Resume work on polymorphism post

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Danila Fedorin 2020-02-29 20:15:37 -08:00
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title: Compiling a Functional Language Using C++, Part 10 - Polymorphism
date: 2019-12-09T23:26:46-08:00
date: 2020-02-29T20:09:37-08:00
tags: ["C and C++", "Functional Languages", "Compilers"]
draft: true
Last time, we wrote some pretty interesting programs in our little language.
[In part 8]({{< relref "" >}}), we wrote some pretty interesting programs in our little language.
We successfully expressed arithmetic and recursion. But there's one thing
that we cannot express in our language without further changes: an `if` statement.
@ -49,17 +49,15 @@ set of rules to describe our program's types. One such set of rules is
the [Hindley-Milner type system](,
which we have previously alluded to. In fact, the rules we came up
with were already very close to Hindley-Milner, with the exception of two:
__generalization__ and __instantiation__. Instantiation first:
__generalization__ and __instantiation__. It's been quite a while since the last time we worked on typechecking, so I'm going
to present a table with these new rules, as well as all of the ones that we previously used. I will also give a quick
summary of each of these rules.
{\\Gamma \\vdash e : \\sigma \\quad \\sigma' \\sqsubseteq \\sigma}
{\\Gamma \\vdash e : \\sigma'}
Next, generalization:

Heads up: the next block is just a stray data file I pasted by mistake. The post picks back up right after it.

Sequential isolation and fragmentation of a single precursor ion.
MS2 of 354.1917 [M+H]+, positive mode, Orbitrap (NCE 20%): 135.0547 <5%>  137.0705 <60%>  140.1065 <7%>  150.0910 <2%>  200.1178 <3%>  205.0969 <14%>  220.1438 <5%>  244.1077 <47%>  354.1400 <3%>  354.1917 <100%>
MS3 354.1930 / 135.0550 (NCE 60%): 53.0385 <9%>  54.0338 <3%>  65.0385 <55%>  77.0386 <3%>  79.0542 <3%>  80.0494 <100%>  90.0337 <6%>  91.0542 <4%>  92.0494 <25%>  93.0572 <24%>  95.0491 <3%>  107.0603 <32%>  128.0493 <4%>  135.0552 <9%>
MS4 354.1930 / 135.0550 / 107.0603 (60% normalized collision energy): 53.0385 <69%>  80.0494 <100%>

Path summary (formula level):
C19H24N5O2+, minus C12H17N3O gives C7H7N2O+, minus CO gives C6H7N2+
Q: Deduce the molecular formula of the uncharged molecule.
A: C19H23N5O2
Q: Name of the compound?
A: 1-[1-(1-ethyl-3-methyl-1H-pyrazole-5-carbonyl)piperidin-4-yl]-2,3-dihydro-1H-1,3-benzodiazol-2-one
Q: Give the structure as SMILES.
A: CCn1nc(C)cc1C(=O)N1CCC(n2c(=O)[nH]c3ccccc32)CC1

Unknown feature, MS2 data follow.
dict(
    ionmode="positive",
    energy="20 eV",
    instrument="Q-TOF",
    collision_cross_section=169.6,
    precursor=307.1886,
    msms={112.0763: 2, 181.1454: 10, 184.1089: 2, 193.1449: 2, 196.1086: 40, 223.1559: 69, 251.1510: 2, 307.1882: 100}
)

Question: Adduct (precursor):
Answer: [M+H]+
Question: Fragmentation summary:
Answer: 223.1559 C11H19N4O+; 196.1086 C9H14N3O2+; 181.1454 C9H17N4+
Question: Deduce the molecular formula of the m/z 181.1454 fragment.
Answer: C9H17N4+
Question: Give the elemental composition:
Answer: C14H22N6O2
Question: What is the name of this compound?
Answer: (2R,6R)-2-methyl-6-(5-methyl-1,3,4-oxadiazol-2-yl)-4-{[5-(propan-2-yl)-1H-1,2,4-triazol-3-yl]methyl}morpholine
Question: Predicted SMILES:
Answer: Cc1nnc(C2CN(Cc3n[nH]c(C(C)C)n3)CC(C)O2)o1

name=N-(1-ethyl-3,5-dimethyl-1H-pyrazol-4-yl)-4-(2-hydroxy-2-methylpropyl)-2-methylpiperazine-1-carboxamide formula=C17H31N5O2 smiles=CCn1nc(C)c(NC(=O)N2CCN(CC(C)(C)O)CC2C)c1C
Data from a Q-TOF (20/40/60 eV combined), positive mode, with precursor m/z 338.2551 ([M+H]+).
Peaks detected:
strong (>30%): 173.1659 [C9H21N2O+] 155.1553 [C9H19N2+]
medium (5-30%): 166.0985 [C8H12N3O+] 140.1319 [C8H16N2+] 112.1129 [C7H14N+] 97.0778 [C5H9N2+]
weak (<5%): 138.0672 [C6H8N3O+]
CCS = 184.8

{\\Gamma \\vdash e : \\sigma \\quad \\alpha \\not \\in \\text{free}(\\Gamma)}
{\\Gamma \\vdash e : \\forall a . \\sigma}
Rule|Name and Description
$$\\frac{x:\\sigma \\in \\Gamma}{\\Gamma \\vdash x:\\sigma}$$| __Var__: If the variable \\(x\\) is known to have some polymorphic type \\(\\sigma\\) then an expression consisting only of that variable is of that type.
$$\\frac{\\Gamma \\vdash e\_1 : \\tau\_1 \\rightarrow \\tau\_2 \\quad \\Gamma \\vdash e\_2 : \\tau\_1}{\\Gamma \\vdash e\_1 \\; e\_2 : \\tau\_2}$$| __App__: If an expression \\(e\_1\\), which is a function from monomorphic type \\(\\tau\_1\\) to another monomorphic type \\(\\tau\_2\\), is applied to an argument \\(e\_2\\) of type \\(\\tau\_1\\), then the result is of type \\(\\tau\_2\\).
$$\\frac{\\Gamma, x:\\tau \\vdash e : \\tau'}{\\Gamma \\vdash \\lambda x.e : \\tau \\rightarrow \\tau'}$$| __Abs__: If the body \\(e\\) of a lambda abstraction \\(\\lambda x.e\\) is of type \\(\\tau'\\) when \\(x\\) is of type \\(\\tau\\) then the whole lambda abstraction is of type \\(\\tau \\rightarrow \\tau'\\).
$$\\frac{\\Gamma \\vdash e : \\tau \\quad \\text{matcht}(\\tau, p\_i) = b\_i \\quad \\Gamma,b\_i \\vdash e\_i : \\tau\_c}{\\Gamma \\vdash \\text{case} \\; e \\; \\text{of} \\; \\\{ (p\_1,e\_1) \\ldots (p\_n, e\_n) \\\} : \\tau\_c }$$ | __Case__: This rule is not part of Hindley-Milner, and is specific to our language. If the expression being case-analyzed is of type \\(\\tau\\) and each branch \\((p\_i, e\_i)\\) is of the same type \\(\\tau\_c\\) when the pattern \\(p\_i\\) works with type \\(\\tau\\) producing extra bindings \\(b\_i\\), the whole case expression is of type \\(\\tau\_c\\).
$$\\frac{\\Gamma \\vdash e : \\sigma \\quad \\sigma' \\sqsubseteq \\sigma}{\\Gamma \\vdash e : \\sigma'}$$| __Inst (New)__: If type \\(\\sigma'\\) is an instantiation of type \\(\\sigma\\) then an expression of type \\(\\sigma\\) is also an expression of type \\(\\sigma'\\).
$$\\frac{\\Gamma \\vdash e : \\sigma \\quad \\alpha \\not \\in \\text{free}(\\Gamma)}{\\Gamma \\vdash e : \\forall a . \\sigma}$$| __Gen (New)__: If an expression has a type with free variables, this rule allows us generalize it to allow all possible types to be used for these free variables.